Change it back.

Give it a chance!

Why did you cut off your RSS feed?

Sorry about that. It was not intentional. We'll fix.

I just took a quiz and the average score was 760%. What equation are you math wizards using?

x = I have no idea what's happening. It's on the list.

Why isn't the 5 Question quiz on one page, like it always was?

That's something else we're trying to fix. It's not as easy a fix as I thought it would be (apologies to the people I told "it's an easy fix!"), but it's also on the list.

Who is this "we"? You and I were in Computer Science 1 together and you are not a programmer.

John and Marty are working around the clock to address everything we're talking about here, plus a host of behind-the-scenes issues. I wish there were three Johns and three Martys. Maybe some of them could get some sleep then.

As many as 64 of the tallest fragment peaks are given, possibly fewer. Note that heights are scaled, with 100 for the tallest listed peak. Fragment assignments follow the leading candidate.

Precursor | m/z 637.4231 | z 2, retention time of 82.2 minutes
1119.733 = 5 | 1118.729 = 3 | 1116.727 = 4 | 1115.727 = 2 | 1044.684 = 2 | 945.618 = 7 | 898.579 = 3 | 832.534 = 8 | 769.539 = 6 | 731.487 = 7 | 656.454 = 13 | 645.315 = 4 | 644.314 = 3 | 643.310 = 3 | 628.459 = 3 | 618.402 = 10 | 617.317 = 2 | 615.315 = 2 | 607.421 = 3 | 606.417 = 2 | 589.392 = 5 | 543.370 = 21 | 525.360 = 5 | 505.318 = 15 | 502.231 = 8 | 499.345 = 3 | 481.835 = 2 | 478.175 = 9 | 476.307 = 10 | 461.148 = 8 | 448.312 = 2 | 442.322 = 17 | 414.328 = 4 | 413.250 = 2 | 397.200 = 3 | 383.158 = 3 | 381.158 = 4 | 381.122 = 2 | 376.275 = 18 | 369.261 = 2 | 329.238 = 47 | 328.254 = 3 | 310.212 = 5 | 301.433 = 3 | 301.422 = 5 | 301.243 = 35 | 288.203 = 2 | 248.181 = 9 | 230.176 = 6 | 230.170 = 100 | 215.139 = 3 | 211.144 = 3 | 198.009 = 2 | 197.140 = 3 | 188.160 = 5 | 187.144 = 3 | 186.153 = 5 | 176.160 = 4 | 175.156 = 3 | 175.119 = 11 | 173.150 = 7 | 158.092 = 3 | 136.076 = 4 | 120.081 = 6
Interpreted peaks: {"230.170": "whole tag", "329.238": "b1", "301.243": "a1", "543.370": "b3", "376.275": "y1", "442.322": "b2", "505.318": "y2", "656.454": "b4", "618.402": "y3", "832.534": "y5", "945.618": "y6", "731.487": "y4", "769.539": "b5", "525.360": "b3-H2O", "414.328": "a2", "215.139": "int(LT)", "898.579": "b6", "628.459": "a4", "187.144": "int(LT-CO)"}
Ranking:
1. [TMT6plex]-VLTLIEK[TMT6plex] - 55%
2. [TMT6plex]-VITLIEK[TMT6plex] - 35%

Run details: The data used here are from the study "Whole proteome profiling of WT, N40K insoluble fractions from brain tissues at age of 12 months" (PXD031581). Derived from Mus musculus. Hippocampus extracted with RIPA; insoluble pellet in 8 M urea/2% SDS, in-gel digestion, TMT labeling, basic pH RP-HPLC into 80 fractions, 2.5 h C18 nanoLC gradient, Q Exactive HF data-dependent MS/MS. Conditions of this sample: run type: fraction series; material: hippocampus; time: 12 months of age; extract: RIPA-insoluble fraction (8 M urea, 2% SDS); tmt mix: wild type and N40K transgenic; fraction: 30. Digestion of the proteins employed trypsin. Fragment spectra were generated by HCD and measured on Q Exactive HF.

Did you get angry emails the last time you redesigned the site?

Yes we did. And the time before that.

Why is there a picture of your daughters up there?

Because I'm not very photogenic. Charlotte and Katie have a new brother or sister on the way next month. When he or she arrives I'm going to disappear for a while. The site won't miss a beat, but we needed to work out the kinks before that happens. Thanks for your patience and your emails. I really think you'll grow to like this mentalfloss.com.

If your issue wasn't touched on here, leave a comment, send me a note (jason@mentalfloss.com), or tweet @EnglishJason.

Oh, and there's a quirk with the timestamp function, so I'll go ahead and publish the Brain Game and Morning Links right now. They'll be there when you wake up.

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Food
Hate Red M&M's? You Need a Candy Color-Sorting Machine
iStock
iStock

You don’t have to be a demanding rock star to live a life without brown M&M's or purple Skittles—all you need is some engineering know-how and a little bit of free time.